Global growth is on track for another year of strength with continued synchronized expansion between advanced economies and emerging markets. World GDP is forecasted to grow 3.6-3.8% in 2018. Looking at emerging markets China is expected to post another year of 6.5% GDP growth while India’s economy is on track to average 7.5% through 2019. Within advanced economies we expect Canada, U.S. and European Union to post another year of above potential growth. Canada’s GDP is forecasted to be 2% in 2018. Last year was a very strong year for Canada as GDP came in at 3% however, in the last half of the year GDP slowed to 1.6%. The slowdown has continued into the start of 2018. The United States GDP is forecasted to increase 2.5-3%. It has been revised upward due to the tax cuts announced in December and the surprisingly large addition of fiscal stimulus signed into law on February 9th 2018. Finally, the European Union’s GDP is forecasted at 2.3% (recently revised upward from 2.1%).
Central banks will remain supportive; however they will continue to dial back monetary stimulus as above-potential growth and tightening labour markets have provided support to policymakers in gradually removing ultralow interest rates. On March 21st, the Federal Reserve Board increased their Fed Funds Rate 25 basis points to 1.75%. This was fully anticipated by the market and the Fed remained hawkish in their statement. Specifically, economic outlook has strengthened in recent months and the unemployment rate is anticipated to tick lower and end the year at 3.8%. We expect 2-3 more rate hikes this year bringing the Fed Funds Rate within a range of 2.25-2.5% by year end.
Turning to Canada, the Bank of Canada (BoC) raised the overnight rate 25 basis points to 1.25% in January due to solid growth and strong employment statistics. However, we expect the BoC to be on hold until July. This is primarily due to the ongoing risk of trade protectionism from the United States and the uncertainty surrounding NAFTA negotiations. Although Canada has received exemption from the recent steel and aluminum tariffs until May 1st, there is still a lot to negotiate for the NAFTA agreement to be successful. Furthermore, the BoC will like to see how the market is absorbing the new mortgage lending rules put in place in January 2018. Last year areas of strength were consumer spending on durables and business investment in machinery and equipment. However, tougher mortgage rules and rising interest rates may constrain consumer spending in 2018. Furthermore, business investment could be an area of weakness compared to 2017. The BoC released its Business Outlook Survey on April 9th, which stated that business confidence is high and business capital spending intentions remain high, albeit lower than the previous survey. As a result, we expect the BoC to announce two more rate hikes (July & October) brining the overnight rate to 1.75% by year end.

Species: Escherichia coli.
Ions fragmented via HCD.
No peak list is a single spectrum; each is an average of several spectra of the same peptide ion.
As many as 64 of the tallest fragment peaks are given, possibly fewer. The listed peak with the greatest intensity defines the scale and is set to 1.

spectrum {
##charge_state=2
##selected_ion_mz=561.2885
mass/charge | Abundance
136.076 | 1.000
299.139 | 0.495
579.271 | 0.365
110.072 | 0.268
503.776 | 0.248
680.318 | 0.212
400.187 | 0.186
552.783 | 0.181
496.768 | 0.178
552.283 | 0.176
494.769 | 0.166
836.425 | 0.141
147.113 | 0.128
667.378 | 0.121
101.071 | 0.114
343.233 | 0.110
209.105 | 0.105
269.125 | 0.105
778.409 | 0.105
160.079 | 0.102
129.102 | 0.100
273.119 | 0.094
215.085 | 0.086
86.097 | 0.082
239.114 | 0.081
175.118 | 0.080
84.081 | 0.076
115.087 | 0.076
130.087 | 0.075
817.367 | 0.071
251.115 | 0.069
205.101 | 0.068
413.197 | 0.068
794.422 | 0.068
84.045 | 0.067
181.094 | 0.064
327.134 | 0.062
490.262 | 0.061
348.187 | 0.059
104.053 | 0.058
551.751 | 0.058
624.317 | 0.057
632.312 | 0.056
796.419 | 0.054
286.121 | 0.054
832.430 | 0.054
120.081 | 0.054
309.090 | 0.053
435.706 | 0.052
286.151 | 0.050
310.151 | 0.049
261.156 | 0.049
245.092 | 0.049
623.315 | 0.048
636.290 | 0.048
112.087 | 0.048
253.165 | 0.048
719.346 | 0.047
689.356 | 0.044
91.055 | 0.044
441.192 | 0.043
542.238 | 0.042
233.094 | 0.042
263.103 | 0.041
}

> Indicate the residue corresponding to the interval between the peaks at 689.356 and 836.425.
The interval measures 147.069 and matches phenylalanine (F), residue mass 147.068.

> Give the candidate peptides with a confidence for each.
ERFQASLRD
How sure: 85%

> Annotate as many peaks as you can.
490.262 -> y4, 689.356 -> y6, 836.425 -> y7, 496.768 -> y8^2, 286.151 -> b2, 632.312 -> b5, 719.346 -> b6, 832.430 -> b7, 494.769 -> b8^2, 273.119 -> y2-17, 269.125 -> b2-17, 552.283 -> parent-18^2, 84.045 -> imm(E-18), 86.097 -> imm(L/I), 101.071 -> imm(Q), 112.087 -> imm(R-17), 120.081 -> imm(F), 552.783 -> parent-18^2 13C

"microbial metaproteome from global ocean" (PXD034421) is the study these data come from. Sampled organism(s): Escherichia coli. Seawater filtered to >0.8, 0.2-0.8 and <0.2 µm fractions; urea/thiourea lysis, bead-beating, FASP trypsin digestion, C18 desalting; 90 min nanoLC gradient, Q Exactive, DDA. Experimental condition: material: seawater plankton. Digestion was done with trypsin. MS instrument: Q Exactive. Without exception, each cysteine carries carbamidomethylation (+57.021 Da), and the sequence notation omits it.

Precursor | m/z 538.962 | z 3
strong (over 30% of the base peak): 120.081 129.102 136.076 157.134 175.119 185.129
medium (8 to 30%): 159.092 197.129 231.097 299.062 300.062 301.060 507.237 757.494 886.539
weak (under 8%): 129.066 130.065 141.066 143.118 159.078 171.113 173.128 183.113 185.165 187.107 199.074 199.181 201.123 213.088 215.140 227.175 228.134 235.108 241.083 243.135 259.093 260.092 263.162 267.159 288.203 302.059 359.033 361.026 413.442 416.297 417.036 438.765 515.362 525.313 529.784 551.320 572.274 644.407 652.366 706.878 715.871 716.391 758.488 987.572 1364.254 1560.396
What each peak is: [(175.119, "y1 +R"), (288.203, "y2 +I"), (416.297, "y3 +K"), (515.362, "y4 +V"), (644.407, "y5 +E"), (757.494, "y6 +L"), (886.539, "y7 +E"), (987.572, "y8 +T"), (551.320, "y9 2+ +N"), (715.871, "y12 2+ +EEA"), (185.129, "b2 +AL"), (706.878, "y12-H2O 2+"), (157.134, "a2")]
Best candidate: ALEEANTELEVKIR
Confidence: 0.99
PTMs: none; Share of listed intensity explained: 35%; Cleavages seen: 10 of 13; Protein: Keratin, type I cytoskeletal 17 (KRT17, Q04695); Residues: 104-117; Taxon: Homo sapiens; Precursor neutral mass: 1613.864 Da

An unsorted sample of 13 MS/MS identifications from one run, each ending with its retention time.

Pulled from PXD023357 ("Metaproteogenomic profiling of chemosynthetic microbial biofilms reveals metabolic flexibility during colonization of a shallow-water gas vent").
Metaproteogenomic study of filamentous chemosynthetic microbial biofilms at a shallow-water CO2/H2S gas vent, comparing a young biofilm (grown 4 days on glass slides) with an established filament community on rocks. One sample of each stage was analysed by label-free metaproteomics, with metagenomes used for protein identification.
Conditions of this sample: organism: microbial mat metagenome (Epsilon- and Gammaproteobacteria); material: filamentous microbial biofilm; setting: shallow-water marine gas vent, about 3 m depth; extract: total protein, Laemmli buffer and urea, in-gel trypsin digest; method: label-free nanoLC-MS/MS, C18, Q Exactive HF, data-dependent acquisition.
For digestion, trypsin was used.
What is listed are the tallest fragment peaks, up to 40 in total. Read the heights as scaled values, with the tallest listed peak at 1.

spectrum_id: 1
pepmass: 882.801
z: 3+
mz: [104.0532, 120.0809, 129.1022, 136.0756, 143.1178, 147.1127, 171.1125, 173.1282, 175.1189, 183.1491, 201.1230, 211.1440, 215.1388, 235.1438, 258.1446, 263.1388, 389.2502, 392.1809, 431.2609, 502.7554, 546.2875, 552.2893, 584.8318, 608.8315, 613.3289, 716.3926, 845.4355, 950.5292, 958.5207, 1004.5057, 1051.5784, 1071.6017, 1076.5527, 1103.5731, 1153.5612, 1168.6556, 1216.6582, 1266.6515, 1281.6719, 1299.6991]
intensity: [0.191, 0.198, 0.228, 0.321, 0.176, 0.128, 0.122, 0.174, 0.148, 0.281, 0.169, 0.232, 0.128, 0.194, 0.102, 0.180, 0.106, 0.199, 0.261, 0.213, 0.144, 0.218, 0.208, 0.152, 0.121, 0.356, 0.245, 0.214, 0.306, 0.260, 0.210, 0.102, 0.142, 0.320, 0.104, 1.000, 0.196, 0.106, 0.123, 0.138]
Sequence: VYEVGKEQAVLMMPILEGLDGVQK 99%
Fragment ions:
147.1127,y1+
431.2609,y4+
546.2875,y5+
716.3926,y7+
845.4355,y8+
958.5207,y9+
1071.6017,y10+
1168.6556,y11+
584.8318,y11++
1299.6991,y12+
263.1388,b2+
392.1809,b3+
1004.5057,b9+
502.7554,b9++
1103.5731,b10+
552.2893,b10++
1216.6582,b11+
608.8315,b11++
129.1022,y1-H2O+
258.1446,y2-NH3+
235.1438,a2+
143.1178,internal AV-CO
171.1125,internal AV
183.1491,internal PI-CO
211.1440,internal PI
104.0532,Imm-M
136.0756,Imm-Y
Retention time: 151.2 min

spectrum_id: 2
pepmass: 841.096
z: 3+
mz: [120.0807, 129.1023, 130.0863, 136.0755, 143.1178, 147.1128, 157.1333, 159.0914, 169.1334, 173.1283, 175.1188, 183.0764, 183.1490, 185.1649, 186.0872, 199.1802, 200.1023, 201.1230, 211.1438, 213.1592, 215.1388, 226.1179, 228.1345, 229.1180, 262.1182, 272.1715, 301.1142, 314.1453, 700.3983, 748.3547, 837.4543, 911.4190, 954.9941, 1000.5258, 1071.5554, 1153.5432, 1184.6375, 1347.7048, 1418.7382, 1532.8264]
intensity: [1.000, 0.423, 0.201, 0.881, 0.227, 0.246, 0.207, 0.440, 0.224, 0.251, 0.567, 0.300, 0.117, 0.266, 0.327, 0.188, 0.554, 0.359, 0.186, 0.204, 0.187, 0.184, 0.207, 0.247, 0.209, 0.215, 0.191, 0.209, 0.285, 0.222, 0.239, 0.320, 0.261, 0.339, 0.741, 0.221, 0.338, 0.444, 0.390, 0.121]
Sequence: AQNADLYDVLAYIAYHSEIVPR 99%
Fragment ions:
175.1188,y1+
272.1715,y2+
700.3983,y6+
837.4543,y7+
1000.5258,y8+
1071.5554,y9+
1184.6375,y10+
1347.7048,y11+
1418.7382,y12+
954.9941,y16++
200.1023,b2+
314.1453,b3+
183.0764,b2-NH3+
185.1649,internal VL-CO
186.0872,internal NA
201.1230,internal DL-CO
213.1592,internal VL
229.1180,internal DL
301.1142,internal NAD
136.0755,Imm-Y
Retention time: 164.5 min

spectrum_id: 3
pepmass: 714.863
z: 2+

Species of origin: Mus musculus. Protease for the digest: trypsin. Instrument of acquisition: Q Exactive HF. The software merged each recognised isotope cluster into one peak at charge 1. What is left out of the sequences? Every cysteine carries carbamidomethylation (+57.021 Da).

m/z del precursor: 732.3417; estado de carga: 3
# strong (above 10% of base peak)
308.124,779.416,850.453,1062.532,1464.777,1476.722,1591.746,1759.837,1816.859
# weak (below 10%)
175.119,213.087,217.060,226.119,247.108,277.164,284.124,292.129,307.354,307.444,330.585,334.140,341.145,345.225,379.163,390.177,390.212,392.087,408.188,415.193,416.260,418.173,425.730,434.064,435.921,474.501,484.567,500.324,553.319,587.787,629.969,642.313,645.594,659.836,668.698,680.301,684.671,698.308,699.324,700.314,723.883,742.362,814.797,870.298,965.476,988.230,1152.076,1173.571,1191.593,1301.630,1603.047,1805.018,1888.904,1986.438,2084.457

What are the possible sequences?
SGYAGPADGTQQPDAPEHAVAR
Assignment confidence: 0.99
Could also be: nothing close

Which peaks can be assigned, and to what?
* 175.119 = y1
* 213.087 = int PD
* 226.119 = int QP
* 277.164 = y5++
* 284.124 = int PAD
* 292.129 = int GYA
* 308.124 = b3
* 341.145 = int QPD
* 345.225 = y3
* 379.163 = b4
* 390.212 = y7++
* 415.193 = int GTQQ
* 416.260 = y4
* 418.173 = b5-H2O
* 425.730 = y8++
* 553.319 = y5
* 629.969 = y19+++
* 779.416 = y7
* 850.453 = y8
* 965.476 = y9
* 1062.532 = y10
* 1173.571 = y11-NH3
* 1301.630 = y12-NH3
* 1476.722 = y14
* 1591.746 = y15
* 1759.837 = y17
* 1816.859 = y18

The European Central Bank (ECB) will continue its accommodative monetary policy to support the economy. Solid economic conditions and strong labour market (unemployment at 8.5% in February) have laid the groundwork to phase out the QE bond purchasing program later this year however; there are no rate hikes foreseen in 2018 as inflation is well contained within the Euro zone.
Finally the U.K’s economy is operating close to full capacity and unemployment is at multi decade lows. Furthermore, wage growth has been increasing and inflation has been running above the Bank of England’s (BoE) 2% target. We expect the BoE to raise their rates by 25 basis points to 0.75% in May and then be on hold until 2019.
With monetary policy tightening, global bond yields will move higher. However, the magnitude is dependent on inflation and global growth maintaining its momentum. Inflationary pressures have varied among the G7 nations. The U.S, Canada and U.K. are leading the pack with pressures firming in these economies. Within Canada, the BoC’s three preferred core measures of inflation edged above the 2% inflation target in February. Furthermore, two out of the three preferred measures are tracking closer to 2.5% annualized paced over the last six months. In the U.S. core inflation remained steady at 1.8% year-over-year in February but has been running closer to 2.5% annualized pace over the last 6 months. In the U.K, inflation data in March surprised economists to the downside at 2.7%; unfortunately it is still well above the BoE’s 2% target.
As inflation data has firmed in many advanced economies, long term interest rates have moved higher. In Canada, 10 year Government of Canada bonds started the year at 2.03% and ended March 31st, at 2.11% while the U.S. 10 year treasuries started the year at 2.4% and ended March 31st, at 2.74%. By year end we anticipate Government of Canada 10 year bonds to trade at 2.7% while the U.S 10 year treasuries are expected to trade at 3.1%.
Source: BMO Capital Markets North American Outlook March 27th, 2018
Risks to the forecast:
Italy’s parliamentary election showed growing support for populist parties in the Euro zone and the ongoing BREXIT talks could impact European growth.
If NAFTA is negated each country would revert to World Trade Organization rules. This could negatively impact Canadian GDP as much as 1% over the next 5 years.
Import tariffs on steel, aluminum and Chinese goods could further increase inflation concerns and impede growth forecasts by disrupting global supply chains and business confidence.
There are concerns surrounding the U.S. budget deficit approaching $1.2 trillion by next year. The U.S. Government will have less ability to address the next downturn both through monetary policy and fiscal policy.